“Mr. Landsman’s daughter was watching the funeral on FaceTime and at one point I stopped with a shovel full of dirt and said to her, ‘Gloria, this is Jonathan.  I am putting this one on for you,’” said Rabbi Gewirtz.  “She said ‘Thank you’ and she clearly saw everything that was going on here.”

Rabbi Gewirtz spoke to Rabbi Ephraim Pessin to confirm that the burial had proceeded according to Orthodox Jewish tradition.

“If he had a proper tahara, which he did, and he was buried in a pine box, which he was, and if he was lowered into the ground by people who are Shomer Shabbos, which he was and if he was covered with dirt by Jews, then it is a proper kever yisroel,” said Rabbi Gewirtz.

Landsman’s granddaughters, Kim Valdez and Lauren Sherman, were both visibly touched by the Monsey community’s response to the request for a minyan.

“I have no words,” said Valdez.  “I was completely blown away. It was so heartwarming.”

“My heart was so full when I saw what was happening,” said Sherman. “We were so touched by everyone’s generosity and the outpouring of time. It was such a mitzvah to do this and we recognize that.  We were overwhelmed and amazed that a community came together like that for a total stranger.”

Both cousins agreed that their grandfather would have been touched by today’s events.

“My zayda would have been so humbled,” said Valdez. “He would have been just nodding his head and smiling to see what happened here today.”

Video below shows Max had his first aliya at the age of 95 on Jan. 2, 2014, at Tampa Florida Bais Menachem Chabad run by Rabbi Levi Rivkin.


Rockland County Legislator, Aron Wieder was one of those who turned out for the levaya.Rockland County Legislator, Aron Wieder was one of those who turned out for the levaya.
(Photo: Rabbi Jonathan Gewirtz) (Photo: Rabbi Jonathan Gewirtz)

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Read Comments (6)  —  Post Yours »

1

 Jul 15, 2015 at 05:41 PM Howie18 Says:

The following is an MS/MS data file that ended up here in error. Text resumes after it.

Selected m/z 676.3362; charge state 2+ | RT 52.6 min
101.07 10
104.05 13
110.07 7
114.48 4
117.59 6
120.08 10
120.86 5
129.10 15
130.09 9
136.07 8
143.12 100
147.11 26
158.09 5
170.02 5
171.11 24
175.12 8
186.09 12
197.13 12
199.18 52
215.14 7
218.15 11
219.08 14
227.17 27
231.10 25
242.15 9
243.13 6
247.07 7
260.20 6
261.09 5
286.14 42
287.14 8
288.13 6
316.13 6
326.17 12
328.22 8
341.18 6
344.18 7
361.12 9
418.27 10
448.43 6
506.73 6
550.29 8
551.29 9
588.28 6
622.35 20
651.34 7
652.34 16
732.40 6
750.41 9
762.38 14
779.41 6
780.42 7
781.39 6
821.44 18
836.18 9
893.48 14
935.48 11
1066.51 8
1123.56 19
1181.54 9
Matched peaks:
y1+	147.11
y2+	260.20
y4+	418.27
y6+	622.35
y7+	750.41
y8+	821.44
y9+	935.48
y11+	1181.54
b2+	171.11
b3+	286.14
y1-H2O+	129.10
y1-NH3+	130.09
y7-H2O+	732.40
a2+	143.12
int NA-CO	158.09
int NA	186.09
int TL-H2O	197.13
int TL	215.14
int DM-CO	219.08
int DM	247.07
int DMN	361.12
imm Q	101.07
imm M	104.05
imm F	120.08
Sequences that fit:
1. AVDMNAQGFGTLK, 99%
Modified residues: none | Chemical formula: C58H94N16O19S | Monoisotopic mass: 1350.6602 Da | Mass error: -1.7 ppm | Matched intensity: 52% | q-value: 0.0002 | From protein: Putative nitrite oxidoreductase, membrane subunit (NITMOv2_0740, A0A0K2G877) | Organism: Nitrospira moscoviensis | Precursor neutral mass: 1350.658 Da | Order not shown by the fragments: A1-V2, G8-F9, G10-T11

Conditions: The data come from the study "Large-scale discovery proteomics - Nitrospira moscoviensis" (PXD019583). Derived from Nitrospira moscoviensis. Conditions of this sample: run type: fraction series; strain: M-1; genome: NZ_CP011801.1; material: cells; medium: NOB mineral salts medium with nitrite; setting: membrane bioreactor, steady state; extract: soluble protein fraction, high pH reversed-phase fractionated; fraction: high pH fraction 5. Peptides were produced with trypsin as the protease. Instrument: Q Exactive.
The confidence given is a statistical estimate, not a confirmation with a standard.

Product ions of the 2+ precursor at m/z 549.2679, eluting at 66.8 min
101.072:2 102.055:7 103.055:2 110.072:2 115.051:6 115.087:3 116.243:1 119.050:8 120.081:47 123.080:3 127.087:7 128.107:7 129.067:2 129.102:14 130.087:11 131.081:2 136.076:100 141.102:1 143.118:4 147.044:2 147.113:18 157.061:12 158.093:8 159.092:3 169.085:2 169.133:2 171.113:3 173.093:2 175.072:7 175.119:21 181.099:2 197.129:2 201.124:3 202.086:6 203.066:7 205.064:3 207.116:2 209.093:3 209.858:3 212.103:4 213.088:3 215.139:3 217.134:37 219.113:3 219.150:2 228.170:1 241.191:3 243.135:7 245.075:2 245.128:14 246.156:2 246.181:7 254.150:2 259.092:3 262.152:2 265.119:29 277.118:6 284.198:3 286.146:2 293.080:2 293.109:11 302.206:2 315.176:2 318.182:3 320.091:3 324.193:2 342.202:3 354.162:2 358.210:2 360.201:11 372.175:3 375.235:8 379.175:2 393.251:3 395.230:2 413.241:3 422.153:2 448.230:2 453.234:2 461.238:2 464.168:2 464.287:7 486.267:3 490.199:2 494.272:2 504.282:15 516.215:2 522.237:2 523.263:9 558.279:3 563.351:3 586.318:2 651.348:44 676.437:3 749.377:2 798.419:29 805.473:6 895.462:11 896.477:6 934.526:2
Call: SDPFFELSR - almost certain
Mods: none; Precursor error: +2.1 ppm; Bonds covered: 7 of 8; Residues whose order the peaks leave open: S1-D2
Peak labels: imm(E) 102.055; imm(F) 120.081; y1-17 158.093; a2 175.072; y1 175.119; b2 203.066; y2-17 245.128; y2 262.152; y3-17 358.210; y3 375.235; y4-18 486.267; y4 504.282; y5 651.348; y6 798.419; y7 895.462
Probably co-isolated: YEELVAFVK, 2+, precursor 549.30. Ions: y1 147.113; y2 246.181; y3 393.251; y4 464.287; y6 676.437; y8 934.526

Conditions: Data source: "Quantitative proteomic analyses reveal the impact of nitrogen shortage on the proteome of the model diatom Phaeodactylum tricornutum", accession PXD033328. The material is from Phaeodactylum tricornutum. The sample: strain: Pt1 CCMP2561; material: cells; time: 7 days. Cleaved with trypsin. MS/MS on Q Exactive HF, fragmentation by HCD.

Beautiful, what a Kiddush Hashem
and and a show of Ahavat Yisroel !!

2

 Jul 16, 2015 at 11:26 AM Anonymous Says:

Yes a wonderful kiddush hashem. Now may I propose we use this act of chesed as a stepping stone for further chesed. As far as I know there is no mosad yet, to help regular FFB's who loose a loved one and have no money for their burials. There are countless stories of levayas held up becuase family members could not afford it. Can we expand into that too? Or perhaps an askan can bargian with established chevra kedishas too forgive or accept minimum payments for those that can't afford. Whatever works best but I think its time that something gets done.

3

 Jul 16, 2015 at 01:42 PM sissel613 Says:

How wonderful--thank you for posting this feel good article. Thank you to him and all our war heroes. We appreciate your service.

4

 Jul 17, 2015 at 01:23 AM rabbidan17 Says:

This is an example of how members of the Orthodox and non-Orthodox community can work together to perform mitzvot and to further the feeling of ahavat Yisrael. I want to thank everyone who showed up to ensure a minyan. I understand that the minhag I employed for the levaya differs in some respects from that of those who came to make the minyan. However, I appreciate the respect they showed me and the niftar. As a community, we can accomplish much more when we work together and treat each other with derekh eretz, rather than the sinat hinam which often afflicts us. As the Yamim Noraim approach, may we remember our community is when we stand together, even though we will not always agree.
Rabbi Daniel Pernick (not "Pernack")

5

 Jul 22, 2015 at 01:39 AM rabbidan17 Says:

That last line should read "our community is STRONGER" when we stand together, even though we will not always agree. DP

6

 Jul 27, 2015 at 05:51 PM Shlomo8 Says:

Reply to #2  
Anonymous Says:

Yes a wonderful kiddush hashem. Now may I propose we use this act of chesed as a stepping stone for further chesed. As far as I know there is no mosad yet, to help regular FFB's who loose a loved one and have no money for their burials. There are countless stories of levayas held up becuase family members could not afford it. Can we expand into that too? Or perhaps an askan can bargian with established chevra kedishas too forgive or accept minimum payments for those that can't afford. Whatever works best but I think its time that something gets done.

Anon... you can start your own road to chesed by not excluding BTs in your suggestions. I know many FFBs who can't come close to some BTs in chesed.

7